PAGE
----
‘Divergent’ off to a slow, predictable start
It will seem familiar to you, their plight, their anguish, their struggle. You know how this story will go, even if you haven’t read the books. Surprises are few and far between, and plot lines do everything but deviate. Still, “Divergent,” which comes across as a hybrid of “Hunger Games” and “Twilight” with a dash of sci-fi, fights against the notion that we’ve had our fill of these post-apocalyptic, dystopian worlds where one character is going to save the world — or destroy it.
As Kate Winslet says, her voice laced with a biting contempt, “there’s a certain beauty in your resistance.” And so there is with “Divergent,” the latest in book-to-film adaptations featuring a less-than-ideal world with a hero-in-the-making. You may know this story, but that’s OK. You still want to watch it play out.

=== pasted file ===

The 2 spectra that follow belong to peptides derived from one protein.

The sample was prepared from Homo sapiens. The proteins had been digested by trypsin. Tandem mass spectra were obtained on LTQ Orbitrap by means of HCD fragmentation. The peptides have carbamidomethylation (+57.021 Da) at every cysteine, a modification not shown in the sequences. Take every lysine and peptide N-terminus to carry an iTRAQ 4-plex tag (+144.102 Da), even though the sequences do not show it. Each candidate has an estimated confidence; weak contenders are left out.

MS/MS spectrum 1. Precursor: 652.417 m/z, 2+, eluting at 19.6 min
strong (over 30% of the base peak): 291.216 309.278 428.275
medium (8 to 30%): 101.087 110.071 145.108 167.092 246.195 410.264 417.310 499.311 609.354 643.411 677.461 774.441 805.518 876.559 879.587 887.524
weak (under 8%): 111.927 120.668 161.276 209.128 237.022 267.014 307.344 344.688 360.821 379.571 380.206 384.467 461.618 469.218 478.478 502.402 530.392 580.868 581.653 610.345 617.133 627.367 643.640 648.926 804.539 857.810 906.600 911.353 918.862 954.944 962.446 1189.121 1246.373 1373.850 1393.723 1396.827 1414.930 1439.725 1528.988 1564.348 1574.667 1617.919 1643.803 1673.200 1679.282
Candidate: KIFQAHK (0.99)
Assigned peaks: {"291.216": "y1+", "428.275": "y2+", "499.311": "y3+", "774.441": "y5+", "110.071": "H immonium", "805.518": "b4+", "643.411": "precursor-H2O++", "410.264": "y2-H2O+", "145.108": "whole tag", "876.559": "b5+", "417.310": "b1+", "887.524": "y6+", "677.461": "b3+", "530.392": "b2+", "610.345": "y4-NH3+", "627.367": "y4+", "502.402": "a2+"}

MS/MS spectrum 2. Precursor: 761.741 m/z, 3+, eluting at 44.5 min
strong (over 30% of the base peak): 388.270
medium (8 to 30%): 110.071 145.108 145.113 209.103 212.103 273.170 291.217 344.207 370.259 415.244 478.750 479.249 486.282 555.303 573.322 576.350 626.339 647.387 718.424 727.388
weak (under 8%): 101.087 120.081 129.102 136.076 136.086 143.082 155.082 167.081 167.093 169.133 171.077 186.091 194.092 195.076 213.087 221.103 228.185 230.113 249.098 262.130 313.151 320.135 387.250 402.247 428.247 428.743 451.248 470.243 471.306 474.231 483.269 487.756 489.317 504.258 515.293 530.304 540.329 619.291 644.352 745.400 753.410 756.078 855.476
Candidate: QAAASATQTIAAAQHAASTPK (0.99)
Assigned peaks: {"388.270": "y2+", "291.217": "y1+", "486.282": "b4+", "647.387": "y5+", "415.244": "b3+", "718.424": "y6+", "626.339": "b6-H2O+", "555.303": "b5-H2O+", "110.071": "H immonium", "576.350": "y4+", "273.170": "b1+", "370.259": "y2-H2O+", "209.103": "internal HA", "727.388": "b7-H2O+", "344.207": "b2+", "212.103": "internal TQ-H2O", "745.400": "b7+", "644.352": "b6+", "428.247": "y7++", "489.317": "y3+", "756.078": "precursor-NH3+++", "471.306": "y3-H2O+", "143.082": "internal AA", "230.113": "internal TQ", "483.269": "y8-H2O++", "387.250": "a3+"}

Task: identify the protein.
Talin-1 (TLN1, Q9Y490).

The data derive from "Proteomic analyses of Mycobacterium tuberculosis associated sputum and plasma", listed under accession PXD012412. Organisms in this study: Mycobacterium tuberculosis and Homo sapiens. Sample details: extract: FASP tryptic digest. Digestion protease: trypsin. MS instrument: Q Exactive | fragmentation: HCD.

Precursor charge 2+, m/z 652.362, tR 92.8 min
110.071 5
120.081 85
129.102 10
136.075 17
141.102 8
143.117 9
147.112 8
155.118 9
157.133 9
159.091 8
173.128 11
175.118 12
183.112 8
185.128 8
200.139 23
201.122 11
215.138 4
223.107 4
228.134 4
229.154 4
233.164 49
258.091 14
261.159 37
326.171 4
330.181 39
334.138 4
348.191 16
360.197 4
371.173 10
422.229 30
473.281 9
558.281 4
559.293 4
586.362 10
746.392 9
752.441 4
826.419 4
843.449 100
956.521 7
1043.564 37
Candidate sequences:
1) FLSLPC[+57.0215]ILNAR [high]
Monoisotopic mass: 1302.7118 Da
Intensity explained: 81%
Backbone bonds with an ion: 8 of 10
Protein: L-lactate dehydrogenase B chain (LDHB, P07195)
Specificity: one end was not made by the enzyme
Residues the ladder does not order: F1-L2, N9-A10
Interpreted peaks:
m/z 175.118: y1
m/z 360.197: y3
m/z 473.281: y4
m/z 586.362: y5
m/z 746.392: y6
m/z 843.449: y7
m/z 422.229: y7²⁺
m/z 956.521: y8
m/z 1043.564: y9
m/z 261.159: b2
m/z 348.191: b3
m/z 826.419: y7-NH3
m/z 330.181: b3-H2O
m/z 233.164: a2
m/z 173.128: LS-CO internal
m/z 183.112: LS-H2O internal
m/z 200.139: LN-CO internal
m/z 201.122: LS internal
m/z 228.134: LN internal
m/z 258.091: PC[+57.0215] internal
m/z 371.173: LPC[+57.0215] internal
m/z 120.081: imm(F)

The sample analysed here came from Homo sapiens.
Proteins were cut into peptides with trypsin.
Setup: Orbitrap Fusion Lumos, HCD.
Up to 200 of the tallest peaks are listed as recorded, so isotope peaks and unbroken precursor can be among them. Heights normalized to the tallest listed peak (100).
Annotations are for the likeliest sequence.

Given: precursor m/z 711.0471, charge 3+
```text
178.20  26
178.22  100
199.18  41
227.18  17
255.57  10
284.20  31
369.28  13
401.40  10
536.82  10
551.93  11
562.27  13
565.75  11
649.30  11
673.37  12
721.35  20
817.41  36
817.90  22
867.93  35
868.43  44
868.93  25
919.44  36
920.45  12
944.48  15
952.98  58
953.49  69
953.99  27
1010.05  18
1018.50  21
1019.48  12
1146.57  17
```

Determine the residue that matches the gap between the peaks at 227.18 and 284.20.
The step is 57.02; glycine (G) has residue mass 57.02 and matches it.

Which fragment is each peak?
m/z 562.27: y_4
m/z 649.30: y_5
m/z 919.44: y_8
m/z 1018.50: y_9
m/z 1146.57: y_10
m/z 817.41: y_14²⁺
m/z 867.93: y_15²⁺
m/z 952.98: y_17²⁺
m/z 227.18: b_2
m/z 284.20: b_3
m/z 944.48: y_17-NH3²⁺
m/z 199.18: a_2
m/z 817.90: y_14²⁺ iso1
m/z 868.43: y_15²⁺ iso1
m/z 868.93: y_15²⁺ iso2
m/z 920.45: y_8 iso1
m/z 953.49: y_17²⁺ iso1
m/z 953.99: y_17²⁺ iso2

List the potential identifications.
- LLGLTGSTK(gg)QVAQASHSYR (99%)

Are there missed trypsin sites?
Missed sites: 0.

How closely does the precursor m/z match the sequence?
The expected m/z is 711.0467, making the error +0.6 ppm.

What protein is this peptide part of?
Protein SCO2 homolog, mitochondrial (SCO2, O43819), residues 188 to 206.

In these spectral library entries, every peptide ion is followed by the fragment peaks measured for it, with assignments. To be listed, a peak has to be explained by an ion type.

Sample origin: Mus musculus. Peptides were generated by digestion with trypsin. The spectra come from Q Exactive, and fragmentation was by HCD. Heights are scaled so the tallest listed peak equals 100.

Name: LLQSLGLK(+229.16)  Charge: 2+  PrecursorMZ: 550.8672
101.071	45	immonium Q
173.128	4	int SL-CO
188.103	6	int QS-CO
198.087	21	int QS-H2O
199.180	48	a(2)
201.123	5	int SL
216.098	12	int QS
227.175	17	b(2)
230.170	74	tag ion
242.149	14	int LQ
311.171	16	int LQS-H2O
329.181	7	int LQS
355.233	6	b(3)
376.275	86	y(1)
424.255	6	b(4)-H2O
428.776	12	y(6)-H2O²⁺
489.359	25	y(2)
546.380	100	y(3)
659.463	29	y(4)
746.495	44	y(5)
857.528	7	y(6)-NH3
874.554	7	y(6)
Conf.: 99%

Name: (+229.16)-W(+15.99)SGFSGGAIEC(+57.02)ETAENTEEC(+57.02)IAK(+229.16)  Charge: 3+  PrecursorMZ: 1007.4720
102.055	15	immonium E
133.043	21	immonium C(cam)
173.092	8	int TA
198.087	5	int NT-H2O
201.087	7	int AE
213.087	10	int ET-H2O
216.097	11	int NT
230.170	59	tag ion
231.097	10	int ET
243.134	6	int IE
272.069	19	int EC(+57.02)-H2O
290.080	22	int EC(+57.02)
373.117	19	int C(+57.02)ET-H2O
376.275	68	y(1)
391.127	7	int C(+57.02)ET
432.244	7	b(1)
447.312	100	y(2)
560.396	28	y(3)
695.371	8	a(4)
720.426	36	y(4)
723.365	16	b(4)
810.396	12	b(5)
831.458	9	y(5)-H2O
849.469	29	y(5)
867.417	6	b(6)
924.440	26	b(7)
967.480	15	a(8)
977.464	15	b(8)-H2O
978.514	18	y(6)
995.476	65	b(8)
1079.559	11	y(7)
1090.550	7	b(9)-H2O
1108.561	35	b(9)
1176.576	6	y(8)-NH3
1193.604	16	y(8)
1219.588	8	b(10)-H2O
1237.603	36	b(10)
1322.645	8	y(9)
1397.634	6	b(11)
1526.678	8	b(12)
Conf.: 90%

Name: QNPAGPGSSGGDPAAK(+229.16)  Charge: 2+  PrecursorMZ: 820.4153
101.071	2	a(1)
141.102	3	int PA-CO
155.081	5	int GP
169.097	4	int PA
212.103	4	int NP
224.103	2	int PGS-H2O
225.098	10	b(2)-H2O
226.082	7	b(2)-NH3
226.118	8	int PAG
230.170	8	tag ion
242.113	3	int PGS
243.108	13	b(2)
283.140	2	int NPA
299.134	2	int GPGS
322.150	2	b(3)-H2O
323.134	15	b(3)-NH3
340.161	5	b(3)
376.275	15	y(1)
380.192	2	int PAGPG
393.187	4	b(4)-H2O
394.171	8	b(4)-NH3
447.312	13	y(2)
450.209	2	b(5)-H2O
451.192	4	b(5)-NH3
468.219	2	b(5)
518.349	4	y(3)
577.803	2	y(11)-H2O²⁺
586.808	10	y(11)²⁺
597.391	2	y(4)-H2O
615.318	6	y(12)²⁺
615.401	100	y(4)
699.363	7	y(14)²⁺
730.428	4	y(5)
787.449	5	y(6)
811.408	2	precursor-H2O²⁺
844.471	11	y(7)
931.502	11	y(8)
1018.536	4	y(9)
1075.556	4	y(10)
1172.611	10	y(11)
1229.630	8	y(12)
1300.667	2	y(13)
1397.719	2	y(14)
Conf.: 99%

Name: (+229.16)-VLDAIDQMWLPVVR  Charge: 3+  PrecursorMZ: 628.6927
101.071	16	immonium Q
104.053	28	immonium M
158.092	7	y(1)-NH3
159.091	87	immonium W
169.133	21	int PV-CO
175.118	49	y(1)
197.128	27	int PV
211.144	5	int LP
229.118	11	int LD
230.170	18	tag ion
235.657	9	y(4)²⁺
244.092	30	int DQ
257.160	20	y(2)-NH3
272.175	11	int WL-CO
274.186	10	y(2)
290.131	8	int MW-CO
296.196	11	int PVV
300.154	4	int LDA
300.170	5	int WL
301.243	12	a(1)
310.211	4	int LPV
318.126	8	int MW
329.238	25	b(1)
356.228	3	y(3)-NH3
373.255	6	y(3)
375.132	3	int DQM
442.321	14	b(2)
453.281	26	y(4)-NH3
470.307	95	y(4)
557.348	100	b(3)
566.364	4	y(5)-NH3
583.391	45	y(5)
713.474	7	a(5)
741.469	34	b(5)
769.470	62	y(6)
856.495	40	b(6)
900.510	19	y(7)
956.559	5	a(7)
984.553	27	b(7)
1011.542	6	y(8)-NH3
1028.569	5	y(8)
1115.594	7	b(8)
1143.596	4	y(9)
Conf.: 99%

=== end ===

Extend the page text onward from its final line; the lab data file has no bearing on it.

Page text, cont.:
“Divergent,” like “Hunger Games,” opens in a dystopian society, several centuries removed from our modern day. Enclosed behind an intimidatingly enormous fence, the citizens of this altered Chicago live in world where society takes a sharp bent toward fascism, where children are asked of a loyalty on the verge of fanaticism.
Three diverging stars out of five.